Prisoners released from overcrowded northern prison speak of brutality and greed

AP, May 25, 2002
By PATRICK QUINN, Associated Press Writer

KANDAHAR, Afghanistan (AP) Former Taliban fighters released from an overcrowded prison in northern Afghanistan returned home this weekend with tales of death, brutality and greed. The first of 512 men released by northern warlord and U.S. ally, Abdul Rashid Dostum, who controls the prison in Shibergan, arrived Saturday from Mazar-e-Sharif, more than 420 miles north of Kandahar.

Mostly ethnic Pashtuns, many of the men were stopping in Kandahar en route to neighboring provinces.

Dostum released the men after an appeal from interim leader Hamid Karzai for reconciliation. Karzai, who is an ethnic Pashtun from southern Kandahar - the former heartland of the Taliban - said the deposed religious hard-liners forced many of their foot soldiers into military service. He said his new government wanted ethnic harmony and called the foot soldiers ``Afghan brothers.''

Afghanistan's majority Pashtuns - the same ethnic group as most Taliban - have mostly felt marginalized since the Taliban fled and the former northern alliance took power. The United Nations and other international human rights groups say ethnic Pashtuns are being discriminated against in the post-Taliban setup.

Five newly freed prisoners from Shibergan spoke of mass deaths in sweltering containers, little or no food, and conditions so crowded many could barely move. They also recounted the lack of compassion by guards who sometimes beat them, gave them little drinking water and who demanded up to $800 from their families for their release. Some of the men said they were conscripted by the Taliban who set quotas for each village.

None of the men wanted to fight again, but some expressed anger at the United States and the coalition for its assault on Afghanistan that unseated the Taliban and blasted away at the infrastructure of Osama bin Laden's al-Qaida network. Eighteen-year-old Mir Ahmed from central Ghor province accused the U.S. of destroying his country, but said his fighting days were over.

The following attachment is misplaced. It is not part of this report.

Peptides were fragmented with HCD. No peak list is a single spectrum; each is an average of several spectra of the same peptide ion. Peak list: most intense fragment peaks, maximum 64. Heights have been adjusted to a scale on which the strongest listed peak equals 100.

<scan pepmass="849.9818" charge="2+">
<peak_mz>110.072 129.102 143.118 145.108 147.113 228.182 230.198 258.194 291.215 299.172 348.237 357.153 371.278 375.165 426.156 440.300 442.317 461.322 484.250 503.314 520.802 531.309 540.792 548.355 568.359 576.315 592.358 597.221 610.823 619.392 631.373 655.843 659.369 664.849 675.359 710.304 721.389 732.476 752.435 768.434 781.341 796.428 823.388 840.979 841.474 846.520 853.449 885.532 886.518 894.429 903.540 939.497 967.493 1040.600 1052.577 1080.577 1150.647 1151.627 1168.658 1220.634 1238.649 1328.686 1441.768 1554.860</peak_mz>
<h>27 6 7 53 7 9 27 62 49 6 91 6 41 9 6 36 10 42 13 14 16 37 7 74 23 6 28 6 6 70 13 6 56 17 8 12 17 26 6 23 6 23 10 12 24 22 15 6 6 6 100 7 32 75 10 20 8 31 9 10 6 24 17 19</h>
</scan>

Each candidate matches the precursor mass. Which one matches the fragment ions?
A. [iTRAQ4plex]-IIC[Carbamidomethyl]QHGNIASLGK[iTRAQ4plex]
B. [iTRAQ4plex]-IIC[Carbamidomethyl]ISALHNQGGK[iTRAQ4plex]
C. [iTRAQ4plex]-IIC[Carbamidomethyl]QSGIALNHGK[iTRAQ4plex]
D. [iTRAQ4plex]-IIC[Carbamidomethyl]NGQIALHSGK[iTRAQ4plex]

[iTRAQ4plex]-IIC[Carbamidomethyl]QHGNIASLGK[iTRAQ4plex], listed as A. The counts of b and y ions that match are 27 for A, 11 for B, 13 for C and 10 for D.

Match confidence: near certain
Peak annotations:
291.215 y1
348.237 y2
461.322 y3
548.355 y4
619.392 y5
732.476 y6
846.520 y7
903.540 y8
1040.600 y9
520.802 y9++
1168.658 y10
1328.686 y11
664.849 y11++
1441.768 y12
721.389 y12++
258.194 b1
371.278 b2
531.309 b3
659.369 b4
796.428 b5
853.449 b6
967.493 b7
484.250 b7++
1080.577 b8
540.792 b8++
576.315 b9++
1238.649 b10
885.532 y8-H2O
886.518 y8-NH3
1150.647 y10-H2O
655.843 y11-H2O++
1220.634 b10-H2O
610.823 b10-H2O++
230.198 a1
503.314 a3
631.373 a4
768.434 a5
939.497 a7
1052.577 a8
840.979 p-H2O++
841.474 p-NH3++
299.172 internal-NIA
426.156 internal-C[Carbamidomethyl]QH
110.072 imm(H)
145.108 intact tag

In my whole life this was the happiest moment.'' His hand trembled from a bullet injury he received on Nov. 16. I am very positive about my future. I will never harm a human being.'' A former taxi driver who joined the Taliban for better pay, Ahmed was captured by Dostum's forces in Kunduz province on Nov. 26. His Taliban commander had surrendered to Dostum's forces on condition that his men be given three days to return home.

But Dostum reneged on the deal and jailed many of them in steel containers. Of the 200 men in his container, only 35 survived. Ahmed said he managed to stay alive by drinking his own sweat. After their transfer to Shibergan, they were packed 60 to 80 men in a room, with barely enough space to move. Food was a handful of bread a day and a sip of water. Conditions improved in recent weeks after the International Committee for the Red Cross began a feeding program, provided medical supplies and rudimentary sanitation.

Mohammed Hassan, 23, from western Herat province, was also captured in Kunduz and recounted a similar story. He joined the Taliban to prevent his younger 16-year-old brother Hasamuddin from going to fight.

He said more than 100 relatives of prisoners waited for their release outside Shibergan when they were released. ``These were the people who paid'' for the release of prisoners, he said.

According to fellow prisoner Dilbar, 22, the rate paid for release varied from $350 to about $800, and that ``many paid but were not released.''

After they were freed, the Red Cross gave each of the prisoners $28 for the trip home. They all said they paid about a third of the money to get from Mazar-e-Shari to Kabul, and a similar amount from there to Kandahar.

"The rest we will spend to get home,'' said Nasurullah, 18, who lives in northwestern Badghis province.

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